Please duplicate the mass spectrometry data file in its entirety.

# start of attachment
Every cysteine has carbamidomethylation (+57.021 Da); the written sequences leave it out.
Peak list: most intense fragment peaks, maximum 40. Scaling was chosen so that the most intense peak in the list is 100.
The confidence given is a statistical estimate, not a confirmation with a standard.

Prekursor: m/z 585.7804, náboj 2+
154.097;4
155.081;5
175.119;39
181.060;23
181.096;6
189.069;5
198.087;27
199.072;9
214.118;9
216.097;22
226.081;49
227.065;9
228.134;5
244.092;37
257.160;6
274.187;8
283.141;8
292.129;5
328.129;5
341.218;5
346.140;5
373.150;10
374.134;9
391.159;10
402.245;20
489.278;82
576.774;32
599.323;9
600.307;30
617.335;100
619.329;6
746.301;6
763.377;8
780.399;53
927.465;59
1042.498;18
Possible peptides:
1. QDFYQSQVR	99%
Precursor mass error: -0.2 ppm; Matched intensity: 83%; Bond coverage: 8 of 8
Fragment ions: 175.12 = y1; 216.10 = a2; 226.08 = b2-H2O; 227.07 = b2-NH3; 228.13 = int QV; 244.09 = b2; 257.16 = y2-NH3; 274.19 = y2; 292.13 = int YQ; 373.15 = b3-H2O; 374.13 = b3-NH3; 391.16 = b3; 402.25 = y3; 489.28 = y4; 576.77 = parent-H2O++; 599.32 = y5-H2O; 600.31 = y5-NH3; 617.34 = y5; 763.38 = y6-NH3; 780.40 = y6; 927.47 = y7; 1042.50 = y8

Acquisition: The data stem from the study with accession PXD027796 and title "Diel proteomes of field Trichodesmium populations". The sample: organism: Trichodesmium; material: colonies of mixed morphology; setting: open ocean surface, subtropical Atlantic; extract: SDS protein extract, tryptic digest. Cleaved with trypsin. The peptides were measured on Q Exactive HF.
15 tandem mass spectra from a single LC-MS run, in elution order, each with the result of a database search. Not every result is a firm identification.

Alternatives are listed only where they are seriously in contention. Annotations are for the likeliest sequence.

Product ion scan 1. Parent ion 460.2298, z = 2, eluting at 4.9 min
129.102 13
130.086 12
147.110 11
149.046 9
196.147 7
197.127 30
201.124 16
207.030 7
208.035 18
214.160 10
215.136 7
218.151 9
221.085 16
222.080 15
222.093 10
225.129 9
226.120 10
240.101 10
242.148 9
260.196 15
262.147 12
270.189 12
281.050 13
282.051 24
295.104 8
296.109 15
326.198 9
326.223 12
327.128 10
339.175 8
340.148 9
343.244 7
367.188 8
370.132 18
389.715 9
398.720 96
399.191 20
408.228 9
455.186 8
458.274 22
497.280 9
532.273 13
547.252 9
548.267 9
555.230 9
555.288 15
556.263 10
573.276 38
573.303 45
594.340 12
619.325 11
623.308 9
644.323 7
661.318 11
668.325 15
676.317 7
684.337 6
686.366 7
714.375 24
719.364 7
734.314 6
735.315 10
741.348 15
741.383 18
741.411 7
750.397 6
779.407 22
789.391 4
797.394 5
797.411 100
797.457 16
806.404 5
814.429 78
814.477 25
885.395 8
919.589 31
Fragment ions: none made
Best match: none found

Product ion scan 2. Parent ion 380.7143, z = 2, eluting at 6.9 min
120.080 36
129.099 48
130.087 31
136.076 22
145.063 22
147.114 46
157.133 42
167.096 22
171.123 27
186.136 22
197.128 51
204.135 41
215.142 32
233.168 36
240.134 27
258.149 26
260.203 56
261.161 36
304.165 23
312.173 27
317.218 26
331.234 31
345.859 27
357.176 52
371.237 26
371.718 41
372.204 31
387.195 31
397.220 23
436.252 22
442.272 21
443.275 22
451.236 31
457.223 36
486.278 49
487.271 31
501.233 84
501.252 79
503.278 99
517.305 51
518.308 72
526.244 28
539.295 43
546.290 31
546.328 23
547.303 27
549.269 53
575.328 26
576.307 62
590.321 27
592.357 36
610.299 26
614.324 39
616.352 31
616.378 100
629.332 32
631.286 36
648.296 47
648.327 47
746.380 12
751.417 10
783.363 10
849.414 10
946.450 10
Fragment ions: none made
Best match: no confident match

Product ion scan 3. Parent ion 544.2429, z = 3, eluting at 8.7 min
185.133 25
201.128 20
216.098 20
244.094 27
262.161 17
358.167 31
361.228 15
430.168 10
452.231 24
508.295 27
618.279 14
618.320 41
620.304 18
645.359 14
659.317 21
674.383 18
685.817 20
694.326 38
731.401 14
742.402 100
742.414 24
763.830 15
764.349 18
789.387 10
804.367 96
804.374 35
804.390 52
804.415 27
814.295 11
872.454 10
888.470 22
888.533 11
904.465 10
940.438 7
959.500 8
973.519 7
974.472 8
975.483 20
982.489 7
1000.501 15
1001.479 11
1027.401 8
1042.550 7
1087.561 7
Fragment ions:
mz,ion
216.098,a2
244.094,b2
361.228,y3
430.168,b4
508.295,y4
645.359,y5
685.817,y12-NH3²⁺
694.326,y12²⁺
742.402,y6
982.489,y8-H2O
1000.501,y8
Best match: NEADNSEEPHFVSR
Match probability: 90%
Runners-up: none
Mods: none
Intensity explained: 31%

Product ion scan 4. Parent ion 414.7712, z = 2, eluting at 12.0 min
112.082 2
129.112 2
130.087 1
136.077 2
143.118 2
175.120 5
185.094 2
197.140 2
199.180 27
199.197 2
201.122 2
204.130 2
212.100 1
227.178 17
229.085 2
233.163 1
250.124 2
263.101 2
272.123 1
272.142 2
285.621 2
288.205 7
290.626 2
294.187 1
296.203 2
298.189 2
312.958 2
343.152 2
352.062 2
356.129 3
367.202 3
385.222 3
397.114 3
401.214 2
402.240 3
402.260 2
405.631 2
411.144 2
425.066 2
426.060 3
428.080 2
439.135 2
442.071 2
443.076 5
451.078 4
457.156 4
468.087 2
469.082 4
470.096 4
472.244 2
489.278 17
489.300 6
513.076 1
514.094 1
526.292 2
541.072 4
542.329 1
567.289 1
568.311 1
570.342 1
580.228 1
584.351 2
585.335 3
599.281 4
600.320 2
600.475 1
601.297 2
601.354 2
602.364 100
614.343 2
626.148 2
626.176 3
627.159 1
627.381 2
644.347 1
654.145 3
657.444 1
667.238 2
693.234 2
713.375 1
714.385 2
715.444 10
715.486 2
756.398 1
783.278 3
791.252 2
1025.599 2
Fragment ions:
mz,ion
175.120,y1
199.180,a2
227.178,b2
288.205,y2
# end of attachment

Every cysteine has carbamidomethylation (+57.021 Da); the written sequences leave it out.
Peak list: most intense fragment peaks, maximum 40. Scaling was chosen so that the most intense peak in the list is 100.
The confidence given is a statistical estimate, not a confirmation with a standard.

Prekursor: m/z 585.7804, náboj 2+
154.097;4
155.081;5
175.119;39
181.060;23
181.096;6
189.069;5
198.087;27
199.072;9
214.118;9
216.097;22
226.081;49
227.065;9
228.134;5
244.092;37
257.160;6
274.187;8
283.141;8
292.129;5
328.129;5
341.218;5
346.140;5
373.150;10
374.134;9
391.159;10
402.245;20
489.278;82
576.774;32
599.323;9
600.307;30
617.335;100
619.329;6
746.301;6
763.377;8
780.399;53
927.465;59
1042.498;18
Possible peptides:
1. QDFYQSQVR	99%
Precursor mass error: -0.2 ppm; Matched intensity: 83%; Bond coverage: 8 of 8
Fragment ions: 175.12 = y1; 216.10 = a2; 226.08 = b2-H2O; 227.07 = b2-NH3; 228.13 = int QV; 244.09 = b2; 257.16 = y2-NH3; 274.19 = y2; 292.13 = int YQ; 373.15 = b3-H2O; 374.13 = b3-NH3; 391.16 = b3; 402.25 = y3; 489.28 = y4; 576.77 = parent-H2O++; 599.32 = y5-H2O; 600.31 = y5-NH3; 617.34 = y5; 763.38 = y6-NH3; 780.40 = y6; 927.47 = y7; 1042.50 = y8

Acquisition: The data stem from the study with accession PXD027796 and title "Diel proteomes of field Trichodesmium populations". The sample: organism: Trichodesmium; material: colonies of mixed morphology; setting: open ocean surface, subtropical Atlantic; extract: SDS protein extract, tryptic digest. Cleaved with trypsin. The peptides were measured on Q Exactive HF.
15 tandem mass spectra from a single LC-MS run, in elution order, each with the result of a database search. Not every result is a firm identification.

Alternatives are listed only where they are seriously in contention. Annotations are for the likeliest sequence.

Product ion scan 1. Parent ion 460.2298, z = 2, eluting at 4.9 min
129.102 13
130.086 12
147.110 11
149.046 9
196.147 7
197.127 30
201.124 16
207.030 7
208.035 18
214.160 10
215.136 7
218.151 9
221.085 16
222.080 15
222.093 10
225.129 9
226.120 10
240.101 10
242.148 9
260.196 15
262.147 12
270.189 12
281.050 13
282.051 24
295.104 8
296.109 15
326.198 9
326.223 12
327.128 10
339.175 8
340.148 9
343.244 7
367.188 8
370.132 18
389.715 9
398.720 96
399.191 20
408.228 9
455.186 8
458.274 22
497.280 9
532.273 13
547.252 9
548.267 9
555.230 9
555.288 15
556.263 10
573.276 38
573.303 45
594.340 12
619.325 11
623.308 9
644.323 7
661.318 11
668.325 15
676.317 7
684.337 6
686.366 7
714.375 24
719.364 7
734.314 6
735.315 10
741.348 15
741.383 18
741.411 7
750.397 6
779.407 22
789.391 4
797.394 5
797.411 100
797.457 16
806.404 5
814.429 78
814.477 25
885.395 8
919.589 31
Fragment ions: none made
Best match: none found

Product ion scan 2. Parent ion 380.7143, z = 2, eluting at 6.9 min
120.080 36
129.099 48
130.087 31
136.076 22
145.063 22
147.114 46
157.133 42
167.096 22
171.123 27
186.136 22
197.128 51
204.135 41
215.142 32
233.168 36
240.134 27
258.149 26
260.203 56
261.161 36
304.165 23
312.173 27
317.218 26
331.234 31
345.859 27
357.176 52
371.237 26
371.718 41
372.204 31
387.195 31
397.220 23
436.252 22
442.272 21
443.275 22
451.236 31
457.223 36
486.278 49
487.271 31
501.233 84
501.252 79
503.278 99
517.305 51
518.308 72
526.244 28
539.295 43
546.290 31
546.328 23
547.303 27
549.269 53
575.328 26
576.307 62
590.321 27
592.357 36
610.299 26
614.324 39
616.352 31
616.378 100
629.332 32
631.286 36
648.296 47
648.327 47
746.380 12
751.417 10
783.363 10
849.414 10
946.450 10
Fragment ions: none made
Best match: no confident match

Product ion scan 3. Parent ion 544.2429, z = 3, eluting at 8.7 min
185.133 25
201.128 20
216.098 20
244.094 27
262.161 17
358.167 31
361.228 15
430.168 10
452.231 24
508.295 27
618.279 14
618.320 41
620.304 18
645.359 14
659.317 21
674.383 18
685.817 20
694.326 38
731.401 14
742.402 100
742.414 24
763.830 15
764.349 18
789.387 10
804.367 96
804.374 35
804.390 52
804.415 27
814.295 11
872.454 10
888.470 22
888.533 11
904.465 10
940.438 7
959.500 8
973.519 7
974.472 8
975.483 20
982.489 7
1000.501 15
1001.479 11
1027.401 8
1042.550 7
1087.561 7
Fragment ions:
mz,ion
216.098,a2
244.094,b2
361.228,y3
430.168,b4
508.295,y4
645.359,y5
685.817,y12-NH3²⁺
694.326,y12²⁺
742.402,y6
982.489,y8-H2O
1000.501,y8
Best match: NEADNSEEPHFVSR
Match probability: 90%
Runners-up: none
Mods: none
Intensity explained: 31%

Product ion scan 4. Parent ion 414.7712, z = 2, eluting at 12.0 min
112.082 2
129.112 2
130.087 1
136.077 2
143.118 2
175.120 5
185.094 2
197.140 2
199.180 27
199.197 2
201.122 2
204.130 2
212.100 1
227.178 17
229.085 2
233.163 1
250.124 2
263.101 2
272.123 1
272.142 2
285.621 2
288.205 7
290.626 2
294.187 1
296.203 2
298.189 2
312.958 2
343.152 2
352.062 2
356.129 3
367.202 3
385.222 3
397.114 3
401.214 2
402.240 3
402.260 2
405.631 2
411.144 2
425.066 2
426.060 3
428.080 2
439.135 2
442.071 2
443.076 5
451.078 4
457.156 4
468.087 2
469.082 4
470.096 4
472.244 2
489.278 17
489.300 6
513.076 1
514.094 1
526.292 2
541.072 4
542.329 1
567.289 1
568.311 1
570.342 1
580.228 1
584.351 2
585.335 3
599.281 4
600.320 2
600.475 1
601.297 2
601.354 2
602.364 100
614.343 2
626.148 2
626.176 3
627.159 1
627.381 2
644.347 1
654.145 3
657.444 1
667.238 2
693.234 2
713.375 1
714.385 2
715.444 10
715.486 2
756.398 1
783.278 3
791.252 2
1025.599 2
Fragment ions:
mz,ion
175.120,y1
199.180,a2
227.178,b2
288.205,y2